In Punjab, too, politicians are hopping around from one party to another in search of better deals. The Congress' Dalit face and former minister Joginder Singh Mann resigned and joined AAP after accusing the party of "patronising the tainted and giving space to opportunists".
Six days after joining the BJP, MLA Balwinder Laddi rejoined the Congress on January 2. It is being said that he returned after being assured of a party ticket in the assembly elections.
Harjot Kamal, Congress MLA from Moga, was said to be unhappy after his seat was given to actor Sonu Sood's sister Malvika, just weeks ahead of the state elections. A "humiliated" Kamal joined the BJP on Saturday. Congress MLA Fateh Jung Singh Bajwa, brother of senior party leader and MP Partap Bajwa, also switched sides, fearing he may lose the candidature this time.
In Uttarakhand, AAP leader Ravindra Jugran quit the party and rejoined the ruling BJP, saying it was like a homecoming for him. He had earlier been in BJP for 25 years, but had joined AAP a year ago.
Former Uttarakhand Congress president Kishore Upadhyay was reported to have met some BJP leaders because he is said to be unhappy with Harish Rawat spearheading the party's election campaign. Upadhyay was removed from all party posts on the charge of committing 'anti-party activities'.
Similar examples of jumping ships can be multiplied. The 'Aaya Rams Gaya Rams' may evoke awkward responses, but the fact is that they are a striking feature in the political space. Some may dismiss them as being disgustingly opportunistic, others may even regard them as loyalty shifts dictated by legitimate political reasons.
The fact is that 'Aya Rams Gaya Rams' continue to exist even in 2022, a good 55 years after an independent MLA, Gaya Lal, from Haryana in 1967 switched two parties in a day and three in 15 days -- joined the Congress, then the United Front, and finally, back to the Congress to become a part of the new government.
According to contemporary news reports, Congress leader Rao Birender Singh addressed a press conference in Chandigarh with Gaya Lal by his side. Birender Singh told the media: "Gaya Ram ab Aaya Ram hai." A few days later, the then Union Home Minister, Yashwantrao Chavan, used the phrase 'Aaya Ram, Gaya Ram' in Parliament as he took a jibe at Gaya Lal.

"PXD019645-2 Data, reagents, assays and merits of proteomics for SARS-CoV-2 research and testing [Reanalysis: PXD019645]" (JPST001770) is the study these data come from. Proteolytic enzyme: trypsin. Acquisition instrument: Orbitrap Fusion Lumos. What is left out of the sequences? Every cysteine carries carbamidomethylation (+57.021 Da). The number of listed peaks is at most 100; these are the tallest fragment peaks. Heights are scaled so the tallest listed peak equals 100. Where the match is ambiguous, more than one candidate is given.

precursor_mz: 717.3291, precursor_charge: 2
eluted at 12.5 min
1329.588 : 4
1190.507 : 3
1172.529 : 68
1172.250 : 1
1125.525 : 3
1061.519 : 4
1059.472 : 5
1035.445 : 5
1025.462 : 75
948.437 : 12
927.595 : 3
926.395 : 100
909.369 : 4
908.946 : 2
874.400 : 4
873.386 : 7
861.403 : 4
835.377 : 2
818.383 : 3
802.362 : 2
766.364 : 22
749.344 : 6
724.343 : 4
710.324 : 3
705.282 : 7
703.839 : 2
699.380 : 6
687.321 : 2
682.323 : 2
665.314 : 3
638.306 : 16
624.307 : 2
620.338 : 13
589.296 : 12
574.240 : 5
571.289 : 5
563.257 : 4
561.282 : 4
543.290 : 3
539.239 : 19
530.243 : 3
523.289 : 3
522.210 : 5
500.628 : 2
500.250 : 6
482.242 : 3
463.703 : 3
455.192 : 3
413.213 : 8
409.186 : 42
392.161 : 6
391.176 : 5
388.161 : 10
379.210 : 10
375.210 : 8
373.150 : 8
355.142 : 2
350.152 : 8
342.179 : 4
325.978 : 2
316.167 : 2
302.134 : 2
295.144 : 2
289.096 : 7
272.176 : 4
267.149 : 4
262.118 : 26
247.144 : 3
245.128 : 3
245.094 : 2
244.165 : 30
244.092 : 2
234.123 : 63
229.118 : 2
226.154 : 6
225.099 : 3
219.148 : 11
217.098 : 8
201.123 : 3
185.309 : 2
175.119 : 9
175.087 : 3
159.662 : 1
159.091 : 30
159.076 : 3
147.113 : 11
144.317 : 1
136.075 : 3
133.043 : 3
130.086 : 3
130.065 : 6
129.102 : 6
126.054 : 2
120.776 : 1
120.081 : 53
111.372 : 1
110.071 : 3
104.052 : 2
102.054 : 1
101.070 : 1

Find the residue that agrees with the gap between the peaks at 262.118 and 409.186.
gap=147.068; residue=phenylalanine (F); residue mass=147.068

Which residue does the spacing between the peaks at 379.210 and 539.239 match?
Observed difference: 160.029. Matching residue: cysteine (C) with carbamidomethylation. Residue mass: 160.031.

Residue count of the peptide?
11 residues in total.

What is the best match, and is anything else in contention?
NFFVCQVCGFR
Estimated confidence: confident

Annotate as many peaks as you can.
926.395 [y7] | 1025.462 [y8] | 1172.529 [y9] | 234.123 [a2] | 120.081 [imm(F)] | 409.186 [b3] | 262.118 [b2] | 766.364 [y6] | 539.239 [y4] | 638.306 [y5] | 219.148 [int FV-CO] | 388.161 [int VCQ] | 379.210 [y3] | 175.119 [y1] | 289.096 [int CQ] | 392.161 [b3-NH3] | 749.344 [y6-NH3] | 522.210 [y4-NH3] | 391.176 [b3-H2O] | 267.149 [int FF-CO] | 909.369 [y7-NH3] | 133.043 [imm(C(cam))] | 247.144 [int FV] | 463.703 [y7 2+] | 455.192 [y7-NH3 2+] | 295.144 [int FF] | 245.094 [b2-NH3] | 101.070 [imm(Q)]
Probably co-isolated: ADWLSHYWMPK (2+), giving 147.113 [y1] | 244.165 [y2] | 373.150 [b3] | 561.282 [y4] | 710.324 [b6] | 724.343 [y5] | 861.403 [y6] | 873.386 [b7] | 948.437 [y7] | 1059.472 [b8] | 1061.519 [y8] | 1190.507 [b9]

In June 1979, Bhajan Lal formed the Janata Party government in Haryana. However, when Indira Gandhi won the Lok Sabha elections in 1980, he joined the Congress along with all his MLAs. This is also regarded as one of the worst instances of 'Aaya Aam Gaya Ram' politics.
The Rajiv Gandhi government in 1985 introduced the anti-defection law to stop the jumping jacks from ditching their mother parties. A Constitution Amendment Bill that included the Tenth Schedule to enact the anti-defection law was passed.
An MLA or MP who switches parties can avoid the anti-defection law, only if one-third of the party legislators also resign; otherwise he or she would stand disqualified.
Although 'Aaya Ram Gaya Ram' politics has become uncommon after the anti-defection law came into force, it keeps surfacing every now and then. The phrase is an idiom that became popular in the late 1960s, but has a deep political history laced with suspicion.
The openness on social media and the unparalleled access to all sorts of information today gives an advantage to the people and it is this that the turncoats, the 'Aaya Rams Gaya Rams', need to fear.
(Deepika Bhan can be reached at [email protected])